Autonomous Lorries: Report Reveals Top UK Roads for Trials - A1, M5,M4,M25 and M6 ~ TruckingJobs.co.uk

Wednesday, 19 September 2018

Autonomous Lorries: Report Reveals Top UK Roads for Trials - A1, M5,M4,M25 and M6

INRIX, the global leader in connected vehicle services and transportation analytics, has identified corridors in the UK best suited for autonomous lorry trials and deployment. 


The INRIX Automated Freight Corridor Assessment report, which also analyses Germany and the United States, concludes that a commercially viable road network, ongoing labour shortages and uncertainty surrounding Brexit, mean the UK is well-positioned to develop and benefit from Highly Automated Vehicles (HAV).


The UK freight sector is an increasingly important part of the UK economy with the economic value of the industry growing 4% from 2015 to 2016, according to the Department for Transport. 

But the country faces a critical shortage of qualified Heavy Goods Vehicle (HGV) lorry operators. As of Q2 2017, there is a shortage of 52,000 drivers, with EU nationals providing significant relief from a declining domestic labour pool (14% of drivers are EU nationals in Q2 of 2017 compared to 10% in Q2 of 2016).
With the uncertainty of the UK’s relationship with the EU and Freedom of Movement, HAV adoption would be hedging against a potential labour shock. While automotive freight will need a HGV qualified operative behind the wheel in the short- to medium-term, successful deployment will eventually free drivers from long haul journeys across the UK’s least safe roads. This will likely see a shift to shorter routes in urban environments, fulfilling the “last-mile” of the supply chain.

Avery Ash, autonomous vehicle market strategist at INRIX, comments: “Automated lorries are posed to transform freighting in the UK. Rising labour pressures, future emission regulations, and regulatory reform, make a powerful economic rationale for deployment in the near term. However, there is uncertainty where deployment is best-suited initial success. Without smart planning, HAVs could clog roads, increase pollution and even result in safety issues. Fortunately, our data analysis shows that there are a range of roads in the UK that are both suitable and commercially viable for trial and initial deployment of autonomous freight vehicles.”

Mike Waters, Director of Policy, Strategy & Innovation at Transport for West Midlands (the UK’s largest transport authority outside London) said “This is a fascinating study which starts to shed light on an area which has traditionally been difficult to gather evidence for. It is no surprise the West Midlands features in a number of the top 10 highest priority routes in the UK with the greatest potential to benefit from autonomous freight as we are at the heart of the UK with a huge volume of the country’s product either originating or passing through the region.  We have been working with the autonomous technology industry for many years now and have developed the UK’s leading eco-system of simulated, off-road and real world tech development environments. The INRIX report is exceptionally helpful in evidencing an aspect of the necessary tech deployment which we need to see more rapidly accelerated, and it reflects on-going positive discussions we are holding with key players in the industry.”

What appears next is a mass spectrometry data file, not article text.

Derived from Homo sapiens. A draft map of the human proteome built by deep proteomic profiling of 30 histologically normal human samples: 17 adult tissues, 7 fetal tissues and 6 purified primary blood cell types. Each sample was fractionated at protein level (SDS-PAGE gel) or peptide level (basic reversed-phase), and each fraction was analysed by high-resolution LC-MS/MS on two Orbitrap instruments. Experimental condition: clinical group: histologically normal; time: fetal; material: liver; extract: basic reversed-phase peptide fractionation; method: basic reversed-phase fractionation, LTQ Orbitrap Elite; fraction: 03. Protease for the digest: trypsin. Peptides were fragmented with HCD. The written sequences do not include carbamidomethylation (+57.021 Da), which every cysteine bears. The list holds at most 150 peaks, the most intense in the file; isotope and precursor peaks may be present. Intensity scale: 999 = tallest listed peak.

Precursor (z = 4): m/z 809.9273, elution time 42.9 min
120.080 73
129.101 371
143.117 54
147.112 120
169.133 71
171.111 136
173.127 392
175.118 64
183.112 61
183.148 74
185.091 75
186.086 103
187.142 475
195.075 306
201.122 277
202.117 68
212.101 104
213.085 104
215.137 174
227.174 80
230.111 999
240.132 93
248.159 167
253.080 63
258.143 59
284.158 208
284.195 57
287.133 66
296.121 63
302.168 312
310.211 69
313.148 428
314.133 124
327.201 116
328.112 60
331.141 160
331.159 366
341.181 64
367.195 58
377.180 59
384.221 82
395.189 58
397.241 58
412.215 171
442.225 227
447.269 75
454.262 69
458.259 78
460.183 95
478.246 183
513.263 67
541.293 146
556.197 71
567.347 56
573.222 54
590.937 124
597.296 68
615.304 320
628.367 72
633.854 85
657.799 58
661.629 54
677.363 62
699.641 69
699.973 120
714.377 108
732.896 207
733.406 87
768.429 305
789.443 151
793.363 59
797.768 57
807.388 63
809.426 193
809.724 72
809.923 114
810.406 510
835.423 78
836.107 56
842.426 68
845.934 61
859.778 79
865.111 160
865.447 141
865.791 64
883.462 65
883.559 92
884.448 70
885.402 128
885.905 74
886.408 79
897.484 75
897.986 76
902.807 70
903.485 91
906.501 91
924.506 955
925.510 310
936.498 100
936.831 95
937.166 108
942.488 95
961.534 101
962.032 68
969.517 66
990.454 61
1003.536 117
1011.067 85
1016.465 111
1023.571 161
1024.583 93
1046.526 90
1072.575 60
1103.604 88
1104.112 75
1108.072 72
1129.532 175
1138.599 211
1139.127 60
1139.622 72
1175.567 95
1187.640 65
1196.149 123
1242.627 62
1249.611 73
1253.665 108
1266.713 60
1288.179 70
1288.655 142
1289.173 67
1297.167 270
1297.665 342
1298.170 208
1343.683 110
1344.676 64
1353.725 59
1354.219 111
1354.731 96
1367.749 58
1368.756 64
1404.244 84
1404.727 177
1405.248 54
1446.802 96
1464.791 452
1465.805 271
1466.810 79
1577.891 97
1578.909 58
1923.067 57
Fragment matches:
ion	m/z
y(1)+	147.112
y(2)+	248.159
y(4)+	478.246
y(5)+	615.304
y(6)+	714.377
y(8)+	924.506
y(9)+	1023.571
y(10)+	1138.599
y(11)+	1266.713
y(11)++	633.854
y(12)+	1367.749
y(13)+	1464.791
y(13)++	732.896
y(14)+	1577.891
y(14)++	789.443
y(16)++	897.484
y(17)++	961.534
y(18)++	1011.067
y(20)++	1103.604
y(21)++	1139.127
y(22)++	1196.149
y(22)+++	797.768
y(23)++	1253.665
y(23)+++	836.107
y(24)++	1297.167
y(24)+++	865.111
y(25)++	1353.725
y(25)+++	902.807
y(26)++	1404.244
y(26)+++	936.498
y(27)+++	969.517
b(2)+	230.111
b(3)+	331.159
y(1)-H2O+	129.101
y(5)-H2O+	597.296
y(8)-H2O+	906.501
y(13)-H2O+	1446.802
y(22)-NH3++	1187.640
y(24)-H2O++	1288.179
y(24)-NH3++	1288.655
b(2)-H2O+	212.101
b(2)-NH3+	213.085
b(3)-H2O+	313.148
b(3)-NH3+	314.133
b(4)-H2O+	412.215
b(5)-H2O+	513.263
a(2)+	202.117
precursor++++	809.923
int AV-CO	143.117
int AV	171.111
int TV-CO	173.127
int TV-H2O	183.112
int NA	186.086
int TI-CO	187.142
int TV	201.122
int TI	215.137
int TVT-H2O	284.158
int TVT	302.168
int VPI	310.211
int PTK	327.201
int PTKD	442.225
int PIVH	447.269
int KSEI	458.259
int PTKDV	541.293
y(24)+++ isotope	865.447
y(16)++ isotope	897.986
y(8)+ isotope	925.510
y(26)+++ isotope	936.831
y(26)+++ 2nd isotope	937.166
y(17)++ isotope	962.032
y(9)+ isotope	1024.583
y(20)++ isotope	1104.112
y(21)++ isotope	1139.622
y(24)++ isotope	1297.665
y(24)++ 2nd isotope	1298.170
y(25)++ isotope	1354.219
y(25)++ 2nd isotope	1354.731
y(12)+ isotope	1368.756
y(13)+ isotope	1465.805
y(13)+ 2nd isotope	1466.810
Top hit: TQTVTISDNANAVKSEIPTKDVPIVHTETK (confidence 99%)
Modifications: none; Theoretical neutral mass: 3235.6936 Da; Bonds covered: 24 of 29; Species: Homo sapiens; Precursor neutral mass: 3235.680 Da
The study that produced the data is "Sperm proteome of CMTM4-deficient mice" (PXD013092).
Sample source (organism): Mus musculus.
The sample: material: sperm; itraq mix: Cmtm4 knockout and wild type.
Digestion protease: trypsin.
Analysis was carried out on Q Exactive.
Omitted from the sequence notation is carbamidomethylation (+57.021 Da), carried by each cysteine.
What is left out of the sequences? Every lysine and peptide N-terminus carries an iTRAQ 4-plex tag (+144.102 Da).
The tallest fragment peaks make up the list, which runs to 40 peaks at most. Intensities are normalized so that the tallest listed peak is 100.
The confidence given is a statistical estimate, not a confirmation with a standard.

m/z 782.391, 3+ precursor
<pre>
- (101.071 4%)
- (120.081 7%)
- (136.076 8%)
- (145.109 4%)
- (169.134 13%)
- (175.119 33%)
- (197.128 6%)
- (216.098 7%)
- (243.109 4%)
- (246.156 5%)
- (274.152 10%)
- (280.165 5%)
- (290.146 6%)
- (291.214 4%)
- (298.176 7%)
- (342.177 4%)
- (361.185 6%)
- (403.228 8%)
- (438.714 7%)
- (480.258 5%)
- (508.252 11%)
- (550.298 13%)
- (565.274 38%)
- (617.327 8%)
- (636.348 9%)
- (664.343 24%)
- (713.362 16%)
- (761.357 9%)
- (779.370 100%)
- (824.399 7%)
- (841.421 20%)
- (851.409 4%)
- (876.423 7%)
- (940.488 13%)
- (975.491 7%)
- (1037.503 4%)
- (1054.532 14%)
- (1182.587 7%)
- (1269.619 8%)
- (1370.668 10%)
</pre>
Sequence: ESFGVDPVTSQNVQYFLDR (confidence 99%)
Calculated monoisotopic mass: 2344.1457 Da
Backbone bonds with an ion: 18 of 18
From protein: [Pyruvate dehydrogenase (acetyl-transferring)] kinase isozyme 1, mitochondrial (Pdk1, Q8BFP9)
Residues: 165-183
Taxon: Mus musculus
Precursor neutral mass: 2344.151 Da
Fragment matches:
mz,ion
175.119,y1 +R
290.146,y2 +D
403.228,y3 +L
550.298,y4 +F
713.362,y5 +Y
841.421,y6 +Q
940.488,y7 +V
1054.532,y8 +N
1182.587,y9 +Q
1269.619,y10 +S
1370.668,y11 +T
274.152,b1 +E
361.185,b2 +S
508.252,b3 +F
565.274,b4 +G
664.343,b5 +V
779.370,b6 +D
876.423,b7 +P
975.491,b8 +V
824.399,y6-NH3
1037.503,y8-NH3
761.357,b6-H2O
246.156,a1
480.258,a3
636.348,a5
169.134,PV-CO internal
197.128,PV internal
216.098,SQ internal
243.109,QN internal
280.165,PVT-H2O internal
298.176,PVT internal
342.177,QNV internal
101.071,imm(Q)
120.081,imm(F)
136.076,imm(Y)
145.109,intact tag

To determine the best corridors for autonomous truck deployment, INRIX Research used three key variables: freight volume (via INRIX Trips), congestion levels (via INRIX Roadway Analytics) and incidents rates (via INRIX Incidents).

Top 10 Corridors for Commercial Returns
INRIX Research analysed and ranked corridors measuring more than 100-miles with high freight volume and low congestion characteristics. The premise being that ‘commercial’ benefits of current HAV technology are best suited for trips of longer duration and those without challenging traffic conditions (speed changes, congestion, incidents).

The most viable stretches of motorway occur between major economic hubs at long distances. The most feasible route being the M6 from approximately Manchester to Glasgow, stretching nearly 215 miles (345 km). This corridor performed demonstrably better in our analysis due to very low congestion, being the second most trafficked freight corridor, and the third longest corridor in the study. 

The second most feasible corridor in our study was the A1 running nearly 245 miles (395 km) from Sheffield to Edinburgh. Distance and non-existent congestion are the primary drivers in its high score.


Top 10 Corridors for Safety Improvements
To consider the public focus of prioritising ‘safety’ benefits, INRIX Research identified corridors with high incidence rates where HAV technology could have the most impact.

The M25 circling London recorded significantly higher levels of dangerous slowdown incidents per mile than any other corridor. Its high-risk profile coupled with its freight volumes means it could benefit most from the adoption of HAV safety technology. 

The M6 from approximately Coventry to Manchester places second due to its freight volume nearly matching the M25 and an incident rate more than 20% higher than the next closest. 

Given eight corridors appear on both lists, deployment of HAV technology could deliver significant returns regarding both safety and cost with relatively low adoption rates.

Avery Ash, autonomous vehicle market strategist at INRIX, continued: “Road authorities around the world are currently considering autonomous vehicle deployment on public roads. In the first instance, it’s vital available data is analysed to identify the roads most suited for both testing and roll-out. Doing so is central to ensuring the full benefits of HAVs are realised.”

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